RE: Dvorak; Why Do You Use QWERTY?
Why do you use a QWERTY keyboard?
Would you be surprised to hear that the QWERTY design was patented in1868? Nope, that's not a typo, the design you're typing with now is well over 137 years old.
So think about it. The actual computers have evolved from slow mega stations to fast, slim and smart units. Over just a couple of decades. But all that time we used a keyboard standard developed by some guy who's never lived to see a real advanced computer! Surely, he didn't develop a design that will stand the time of eternity?
Christopher Sholes was thinking of a way to lay out the typewriter keyboard but he was facing one major problem. The typewriter's typebars kept jamming when two common letter combinations were hit close after each other. Even in the early days, when people were hitting the keys with just two index fingers only, they went too fast and the damn thing kept jamming.
Slow the process down and spread the letters out. Common character duo's were moved away from eachother so the typebars had more space. So your fingers are actually forced to travel further than necessary just because some dude back 137 years ago was thinking of typewriters.
Even Christopher Sholes himself thought of major improvements decades later but it was too late. QWERTY was adopted en-mass and people were reluctant to swap, even knowing it could yield increased speeds, reduced errors and way better ergonomics preventing RSI and related injuries.
So is there a viable alternative?
The only one that got a small percentage of the market's slice is Dvorak's solution. It was August Dvorak and William Dealey in 1936 who patented the Dvorak lay-out of keyboards. According to Wikipedia it was "designed to increase a typist's speed and comfort, largely by moving the most common letters to the home row and maximizing hand alternation. The effectiveness of these layouts is disputed, but it is often claimed that world records for typing speed are usually set on Dvorak layout keyboards." Comfort, though, is the most commonly mentioned advantage of this lay-out.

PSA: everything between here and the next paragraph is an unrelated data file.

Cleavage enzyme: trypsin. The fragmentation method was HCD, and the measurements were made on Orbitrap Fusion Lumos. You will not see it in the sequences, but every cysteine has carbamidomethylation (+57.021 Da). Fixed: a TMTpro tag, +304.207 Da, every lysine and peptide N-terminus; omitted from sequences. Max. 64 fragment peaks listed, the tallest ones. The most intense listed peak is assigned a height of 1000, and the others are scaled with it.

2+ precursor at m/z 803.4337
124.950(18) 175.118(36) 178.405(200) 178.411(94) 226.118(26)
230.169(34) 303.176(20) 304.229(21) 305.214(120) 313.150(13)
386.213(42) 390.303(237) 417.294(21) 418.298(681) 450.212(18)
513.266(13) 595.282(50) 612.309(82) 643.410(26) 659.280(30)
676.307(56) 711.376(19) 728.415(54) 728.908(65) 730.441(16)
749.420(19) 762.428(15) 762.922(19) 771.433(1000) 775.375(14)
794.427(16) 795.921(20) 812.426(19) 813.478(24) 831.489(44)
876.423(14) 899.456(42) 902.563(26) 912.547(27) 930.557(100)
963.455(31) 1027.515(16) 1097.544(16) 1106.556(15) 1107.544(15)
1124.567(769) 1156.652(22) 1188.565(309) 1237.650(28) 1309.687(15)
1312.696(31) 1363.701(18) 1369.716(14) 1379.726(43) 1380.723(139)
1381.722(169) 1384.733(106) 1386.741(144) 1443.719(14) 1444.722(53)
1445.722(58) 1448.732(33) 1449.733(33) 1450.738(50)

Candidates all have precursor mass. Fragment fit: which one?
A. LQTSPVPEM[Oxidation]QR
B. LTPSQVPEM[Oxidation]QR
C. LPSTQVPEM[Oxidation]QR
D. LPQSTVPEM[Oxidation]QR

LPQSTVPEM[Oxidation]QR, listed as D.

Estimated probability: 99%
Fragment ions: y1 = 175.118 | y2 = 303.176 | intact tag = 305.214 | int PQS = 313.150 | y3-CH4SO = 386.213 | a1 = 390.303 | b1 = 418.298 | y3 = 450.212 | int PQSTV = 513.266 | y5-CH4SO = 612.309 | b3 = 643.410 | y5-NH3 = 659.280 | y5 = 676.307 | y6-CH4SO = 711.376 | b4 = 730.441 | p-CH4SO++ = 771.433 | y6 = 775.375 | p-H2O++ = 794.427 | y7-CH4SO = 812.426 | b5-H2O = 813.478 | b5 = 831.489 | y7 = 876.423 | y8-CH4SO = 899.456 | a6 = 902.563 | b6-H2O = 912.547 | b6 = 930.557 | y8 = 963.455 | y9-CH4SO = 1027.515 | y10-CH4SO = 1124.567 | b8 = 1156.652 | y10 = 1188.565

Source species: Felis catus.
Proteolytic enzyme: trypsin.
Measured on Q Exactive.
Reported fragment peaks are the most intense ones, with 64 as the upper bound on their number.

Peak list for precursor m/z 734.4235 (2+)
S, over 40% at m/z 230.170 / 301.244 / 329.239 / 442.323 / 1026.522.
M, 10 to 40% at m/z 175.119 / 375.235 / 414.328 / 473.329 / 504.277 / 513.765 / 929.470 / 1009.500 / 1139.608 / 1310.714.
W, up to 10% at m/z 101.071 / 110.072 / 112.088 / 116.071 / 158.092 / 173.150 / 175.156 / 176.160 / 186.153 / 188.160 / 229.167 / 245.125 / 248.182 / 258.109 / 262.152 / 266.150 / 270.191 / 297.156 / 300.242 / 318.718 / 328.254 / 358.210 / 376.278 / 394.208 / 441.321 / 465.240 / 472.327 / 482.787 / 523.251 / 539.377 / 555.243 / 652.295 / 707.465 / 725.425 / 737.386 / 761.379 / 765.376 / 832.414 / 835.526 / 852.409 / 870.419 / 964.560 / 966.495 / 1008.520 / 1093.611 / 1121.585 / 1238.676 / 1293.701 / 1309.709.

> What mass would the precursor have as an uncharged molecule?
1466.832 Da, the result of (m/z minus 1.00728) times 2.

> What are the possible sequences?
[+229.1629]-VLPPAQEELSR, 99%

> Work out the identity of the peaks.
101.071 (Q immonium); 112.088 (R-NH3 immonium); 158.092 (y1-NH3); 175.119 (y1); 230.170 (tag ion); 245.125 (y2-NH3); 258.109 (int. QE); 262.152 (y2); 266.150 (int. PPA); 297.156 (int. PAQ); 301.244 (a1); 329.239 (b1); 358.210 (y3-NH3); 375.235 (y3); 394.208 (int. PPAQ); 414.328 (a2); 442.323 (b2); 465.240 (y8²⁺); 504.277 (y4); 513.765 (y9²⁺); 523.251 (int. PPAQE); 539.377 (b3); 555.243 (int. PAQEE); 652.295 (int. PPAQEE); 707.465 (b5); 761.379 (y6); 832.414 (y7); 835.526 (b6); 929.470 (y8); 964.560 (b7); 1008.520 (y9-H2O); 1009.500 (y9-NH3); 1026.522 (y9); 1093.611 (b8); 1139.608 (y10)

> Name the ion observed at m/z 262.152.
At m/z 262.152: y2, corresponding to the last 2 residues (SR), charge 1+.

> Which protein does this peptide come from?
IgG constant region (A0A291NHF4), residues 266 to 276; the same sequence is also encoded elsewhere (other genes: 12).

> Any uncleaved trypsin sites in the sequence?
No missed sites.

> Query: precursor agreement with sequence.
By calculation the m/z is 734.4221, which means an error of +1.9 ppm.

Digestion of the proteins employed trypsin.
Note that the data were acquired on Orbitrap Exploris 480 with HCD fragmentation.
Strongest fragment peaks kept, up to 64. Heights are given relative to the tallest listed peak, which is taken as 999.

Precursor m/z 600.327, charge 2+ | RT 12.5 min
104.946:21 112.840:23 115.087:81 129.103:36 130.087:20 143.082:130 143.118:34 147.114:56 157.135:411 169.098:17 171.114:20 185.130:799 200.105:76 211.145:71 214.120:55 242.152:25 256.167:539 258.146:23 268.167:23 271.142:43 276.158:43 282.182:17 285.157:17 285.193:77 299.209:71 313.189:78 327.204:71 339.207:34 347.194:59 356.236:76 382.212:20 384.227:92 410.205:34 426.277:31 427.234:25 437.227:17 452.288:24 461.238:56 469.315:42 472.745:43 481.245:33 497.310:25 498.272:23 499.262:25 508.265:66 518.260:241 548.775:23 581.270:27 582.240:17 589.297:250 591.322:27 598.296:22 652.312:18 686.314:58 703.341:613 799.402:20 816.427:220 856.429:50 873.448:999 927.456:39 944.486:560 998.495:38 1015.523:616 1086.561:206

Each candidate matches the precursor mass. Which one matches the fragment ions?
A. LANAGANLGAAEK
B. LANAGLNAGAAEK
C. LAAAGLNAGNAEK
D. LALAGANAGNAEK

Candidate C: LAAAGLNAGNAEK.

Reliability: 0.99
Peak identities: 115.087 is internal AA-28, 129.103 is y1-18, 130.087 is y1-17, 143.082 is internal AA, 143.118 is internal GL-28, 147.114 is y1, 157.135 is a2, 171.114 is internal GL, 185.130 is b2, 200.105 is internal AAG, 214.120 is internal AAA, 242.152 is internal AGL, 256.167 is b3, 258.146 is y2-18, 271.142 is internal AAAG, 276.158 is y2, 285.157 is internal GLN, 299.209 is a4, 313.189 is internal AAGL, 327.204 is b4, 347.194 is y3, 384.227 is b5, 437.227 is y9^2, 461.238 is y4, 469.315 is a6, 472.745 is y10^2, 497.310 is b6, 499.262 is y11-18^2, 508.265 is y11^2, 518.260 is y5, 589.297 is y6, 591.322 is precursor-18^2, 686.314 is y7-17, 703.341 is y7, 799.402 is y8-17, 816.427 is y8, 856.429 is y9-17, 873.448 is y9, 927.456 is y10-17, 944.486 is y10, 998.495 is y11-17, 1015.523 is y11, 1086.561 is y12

In this article by Kleanthes Koniaris about QWERTY vs. Dvorak you can read about a test of which I'll post a synopsis. They got two people to type the Unabomber Manifesto (a hefty piece), one on a QWERTY keyboard and the other on a Dvorak keyboard. The finger movement and in particular the covered distance was recorded. And guess what? The Dvorak lay-out allows for a 42% distance reduction!
- Typing the Unabomber Manifesto in QWERTY costs about 5.7km (XY).
- Typing the Unabomber Manifesto in Dvorak costs about 3.3km (XY).
Also, because the most used keys are on the home row, your hands and fingers are in a less awkard position allowing for better blood circulation.
Someone reasoned that since even Dvorak's design is from the pre-computer age, it might not be the best option. So he did a test. But couldn't come up with something significantly better than Dvorak's lay-out. The story got Slashdotted even before it was finished.
You can swap to Dvorak by changing the characters on the keys of your keyboard and adjusting the operating software accordingly. But you can also buy a fancy Dvorak keyboard which also places the most commonly used non-character keys (enter, space) in a better position. Check this site for such a model. They also sell one which you can swap between QWERTY and Dvorak with the press of a button.
If you want to make the switch, aslo see this article for info on how to go about doing that.
If you are truly proficient in touch-typing, this keyboard might be something for you. It's said to be for Uber-Geeks only so beware...
"Das Keyboard" has no print on the face of its keys, great for either QWERTY or Dvorak touch-typists. Also a good way to keep people away from your desk and using your computer.
So... Go Dvorak?
People who made the switch love it. They reported it takes a good 100 hours of typing to become used to it at the same level as they were typing QWERTY. That takes determination from an open-minded person. It could keep you free from injury though. But it's usefulness to you depends on how often you type on someone else's computers. If you're always on your own laptop or home computer and type a lot, it's definitely worth cosidering. If you're a system admin who has to access dozens of machines daily without actually typing much, the benefits probably don't outweigh the effort of the switch.
I had never heard of a QWERTY alternative until I came across Dvorak last week. I'm interested to hear whether you did know about this.